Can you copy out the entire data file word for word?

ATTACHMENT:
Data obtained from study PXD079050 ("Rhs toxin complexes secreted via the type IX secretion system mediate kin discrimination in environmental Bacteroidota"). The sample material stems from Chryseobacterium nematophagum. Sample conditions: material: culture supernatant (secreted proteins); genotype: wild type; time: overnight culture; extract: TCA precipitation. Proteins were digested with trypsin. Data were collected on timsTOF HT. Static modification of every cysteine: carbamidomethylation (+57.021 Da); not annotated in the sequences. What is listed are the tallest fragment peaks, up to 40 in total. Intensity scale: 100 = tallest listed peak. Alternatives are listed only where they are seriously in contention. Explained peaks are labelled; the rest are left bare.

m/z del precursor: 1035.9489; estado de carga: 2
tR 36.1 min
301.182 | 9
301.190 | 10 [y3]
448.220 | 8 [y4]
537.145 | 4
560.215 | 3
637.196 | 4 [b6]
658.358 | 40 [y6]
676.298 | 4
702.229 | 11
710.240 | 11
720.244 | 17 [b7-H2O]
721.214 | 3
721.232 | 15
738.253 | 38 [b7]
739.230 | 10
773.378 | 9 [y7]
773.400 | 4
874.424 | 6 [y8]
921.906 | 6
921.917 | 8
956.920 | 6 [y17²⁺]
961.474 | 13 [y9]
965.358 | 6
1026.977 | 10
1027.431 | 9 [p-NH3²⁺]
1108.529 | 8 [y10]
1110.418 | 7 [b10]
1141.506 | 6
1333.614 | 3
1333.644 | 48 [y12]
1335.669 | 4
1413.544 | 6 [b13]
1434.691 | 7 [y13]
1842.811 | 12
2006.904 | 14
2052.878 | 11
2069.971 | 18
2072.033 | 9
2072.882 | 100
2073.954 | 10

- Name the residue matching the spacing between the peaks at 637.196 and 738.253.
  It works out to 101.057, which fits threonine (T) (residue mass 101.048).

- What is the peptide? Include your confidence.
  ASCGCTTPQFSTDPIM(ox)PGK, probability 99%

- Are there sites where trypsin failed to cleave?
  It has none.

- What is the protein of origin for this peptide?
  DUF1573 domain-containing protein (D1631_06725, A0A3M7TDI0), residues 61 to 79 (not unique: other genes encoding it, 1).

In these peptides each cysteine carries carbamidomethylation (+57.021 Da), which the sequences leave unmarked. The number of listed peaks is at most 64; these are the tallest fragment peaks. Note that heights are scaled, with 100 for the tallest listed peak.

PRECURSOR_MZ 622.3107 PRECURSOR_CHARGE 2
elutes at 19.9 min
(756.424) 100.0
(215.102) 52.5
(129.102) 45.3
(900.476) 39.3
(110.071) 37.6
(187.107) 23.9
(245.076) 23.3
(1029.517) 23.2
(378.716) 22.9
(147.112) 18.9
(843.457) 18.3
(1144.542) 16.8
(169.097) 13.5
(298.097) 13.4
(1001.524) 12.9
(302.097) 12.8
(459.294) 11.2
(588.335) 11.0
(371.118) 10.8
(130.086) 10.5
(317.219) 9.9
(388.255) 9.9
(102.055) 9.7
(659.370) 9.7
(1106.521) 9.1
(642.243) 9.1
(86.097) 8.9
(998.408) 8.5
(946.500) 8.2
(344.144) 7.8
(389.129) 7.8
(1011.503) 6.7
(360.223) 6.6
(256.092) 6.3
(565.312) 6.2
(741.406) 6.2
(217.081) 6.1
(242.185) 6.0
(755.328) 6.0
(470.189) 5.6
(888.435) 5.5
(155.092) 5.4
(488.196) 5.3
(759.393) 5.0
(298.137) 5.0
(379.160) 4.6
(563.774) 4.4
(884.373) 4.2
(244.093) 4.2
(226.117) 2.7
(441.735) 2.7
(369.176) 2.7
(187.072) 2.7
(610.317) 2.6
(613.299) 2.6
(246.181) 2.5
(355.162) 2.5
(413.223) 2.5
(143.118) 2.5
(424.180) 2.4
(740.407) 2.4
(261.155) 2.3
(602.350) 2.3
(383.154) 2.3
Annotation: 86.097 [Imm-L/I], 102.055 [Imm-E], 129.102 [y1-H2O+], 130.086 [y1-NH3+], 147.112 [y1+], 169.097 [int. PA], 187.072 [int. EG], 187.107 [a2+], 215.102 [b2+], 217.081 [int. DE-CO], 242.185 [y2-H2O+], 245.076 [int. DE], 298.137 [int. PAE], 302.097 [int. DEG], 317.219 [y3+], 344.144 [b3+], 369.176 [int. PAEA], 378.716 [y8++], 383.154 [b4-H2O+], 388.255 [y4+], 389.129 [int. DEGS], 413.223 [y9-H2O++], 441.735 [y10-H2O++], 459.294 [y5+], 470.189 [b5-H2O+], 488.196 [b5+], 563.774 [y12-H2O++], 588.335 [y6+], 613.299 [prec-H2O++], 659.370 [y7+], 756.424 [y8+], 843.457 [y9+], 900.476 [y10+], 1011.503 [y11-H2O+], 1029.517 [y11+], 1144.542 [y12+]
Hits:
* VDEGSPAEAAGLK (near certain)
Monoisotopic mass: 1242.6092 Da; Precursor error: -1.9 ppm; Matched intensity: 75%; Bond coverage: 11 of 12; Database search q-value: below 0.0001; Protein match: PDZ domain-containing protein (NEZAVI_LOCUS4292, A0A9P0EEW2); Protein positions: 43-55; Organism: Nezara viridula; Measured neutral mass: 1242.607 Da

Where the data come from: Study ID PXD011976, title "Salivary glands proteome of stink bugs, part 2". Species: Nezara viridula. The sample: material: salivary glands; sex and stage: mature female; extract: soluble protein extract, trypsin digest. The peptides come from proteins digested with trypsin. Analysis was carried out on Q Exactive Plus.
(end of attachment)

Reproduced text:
Data obtained from study PXD079050 ("Rhs toxin complexes secreted via the type IX secretion system mediate kin discrimination in environmental Bacteroidota"). The sample material stems from Chryseobacterium nematophagum. Sample conditions: material: culture supernatant (secreted proteins); genotype: wild type; time: overnight culture; extract: TCA precipitation. Proteins were digested with trypsin. Data were collected on timsTOF HT. Static modification of every cysteine: carbamidomethylation (+57.021 Da); not annotated in the sequences. What is listed are the tallest fragment peaks, up to 40 in total. Intensity scale: 100 = tallest listed peak. Alternatives are listed only where they are seriously in contention. Explained peaks are labelled; the rest are left bare.

m/z del precursor: 1035.9489; estado de carga: 2
tR 36.1 min
301.182 | 9
301.190 | 10 [y3]
448.220 | 8 [y4]
537.145 | 4
560.215 | 3
637.196 | 4 [b6]
658.358 | 40 [y6]
676.298 | 4
702.229 | 11
710.240 | 11
720.244 | 17 [b7-H2O]
721.214 | 3
721.232 | 15
738.253 | 38 [b7]
739.230 | 10
773.378 | 9 [y7]
773.400 | 4
874.424 | 6 [y8]
921.906 | 6
921.917 | 8
956.920 | 6 [y17²⁺]
961.474 | 13 [y9]
965.358 | 6
1026.977 | 10
1027.431 | 9 [p-NH3²⁺]
1108.529 | 8 [y10]
1110.418 | 7 [b10]
1141.506 | 6
1333.614 | 3
1333.644 | 48 [y12]
1335.669 | 4
1413.544 | 6 [b13]
1434.691 | 7 [y13]
1842.811 | 12
2006.904 | 14
2052.878 | 11
2069.971 | 18
2072.033 | 9
2072.882 | 100
2073.954 | 10

- Name the residue matching the spacing between the peaks at 637.196 and 738.253.
  It works out to 101.057, which fits threonine (T) (residue mass 101.048).

- What is the peptide? Include your confidence.
  ASCGCTTPQFSTDPIM(ox)PGK, probability 99%

- Are there sites where trypsin failed to cleave?
  It has none.

- What is the protein of origin for this peptide?
  DUF1573 domain-containing protein (D1631_06725, A0A3M7TDI0), residues 61 to 79 (not unique: other genes encoding it, 1).

In these peptides each cysteine carries carbamidomethylation (+57.021 Da), which the sequences leave unmarked. The number of listed peaks is at most 64; these are the tallest fragment peaks. Note that heights are scaled, with 100 for the tallest listed peak.

PRECURSOR_MZ 622.3107 PRECURSOR_CHARGE 2
elutes at 19.9 min
(756.424) 100.0
(215.102) 52.5
(129.102) 45.3
(900.476) 39.3
(110.071) 37.6
(187.107) 23.9
(245.076) 23.3
(1029.517) 23.2
(378.716) 22.9
(147.112) 18.9
(843.457) 18.3
(1144.542) 16.8
(169.097) 13.5
(298.097) 13.4
(1001.524) 12.9
(302.097) 12.8
(459.294) 11.2
(588.335) 11.0
(371.118) 10.8
(130.086) 10.5
(317.219) 9.9
(388.255) 9.9
(102.055) 9.7
(659.370) 9.7
(1106.521) 9.1
(642.243) 9.1
(86.097) 8.9
(998.408) 8.5
(946.500) 8.2
(344.144) 7.8
(389.129) 7.8
(1011.503) 6.7
(360.223) 6.6
(256.092) 6.3
(565.312) 6.2
(741.406) 6.2
(217.081) 6.1
(242.185) 6.0
(755.328) 6.0
(470.189) 5.6
(888.435) 5.5
(155.092) 5.4
(488.196) 5.3
(759.393) 5.0
(298.137) 5.0
(379.160) 4.6
(563.774) 4.4
(884.373) 4.2
(244.093) 4.2
(226.117) 2.7
(441.735) 2.7
(369.176) 2.7
(187.072) 2.7
(610.317) 2.6
(613.299) 2.6
(246.181) 2.5
(355.162) 2.5
(413.223) 2.5
(143.118) 2.5
(424.180) 2.4
(740.407) 2.4
(261.155) 2.3
(602.350) 2.3
(383.154) 2.3
Annotation: 86.097 [Imm-L/I], 102.055 [Imm-E], 129.102 [y1-H2O+], 130.086 [y1-NH3+], 147.112 [y1+], 169.097 [int. PA], 187.072 [int. EG], 187.107 [a2+], 215.102 [b2+], 217.081 [int. DE-CO], 242.185 [y2-H2O+], 245.076 [int. DE], 298.137 [int. PAE], 302.097 [int. DEG], 317.219 [y3+], 344.144 [b3+], 369.176 [int. PAEA], 378.716 [y8++], 383.154 [b4-H2O+], 388.255 [y4+], 389.129 [int. DEGS], 413.223 [y9-H2O++], 441.735 [y10-H2O++], 459.294 [y5+], 470.189 [b5-H2O+], 488.196 [b5+], 563.774 [y12-H2O++], 588.335 [y6+], 613.299 [prec-H2O++], 659.370 [y7+], 756.424 [y8+], 843.457 [y9+], 900.476 [y10+], 1011.503 [y11-H2O+], 1029.517 [y11+], 1144.542 [y12+]
Hits:
* VDEGSPAEAAGLK (near certain)
Monoisotopic mass: 1242.6092 Da; Precursor error: -1.9 ppm; Matched intensity: 75%; Bond coverage: 11 of 12; Database search q-value: below 0.0001; Protein match: PDZ domain-containing protein (NEZAVI_LOCUS4292, A0A9P0EEW2); Protein positions: 43-55; Organism: Nezara viridula; Measured neutral mass: 1242.607 Da

Where the data come from: Study ID PXD011976, title "Salivary glands proteome of stink bugs, part 2". Species: Nezara viridula. The sample: material: salivary glands; sex and stage: mature female; extract: soluble protein extract, trypsin digest. The peptides come from proteins digested with trypsin. Analysis was carried out on Q Exactive Plus.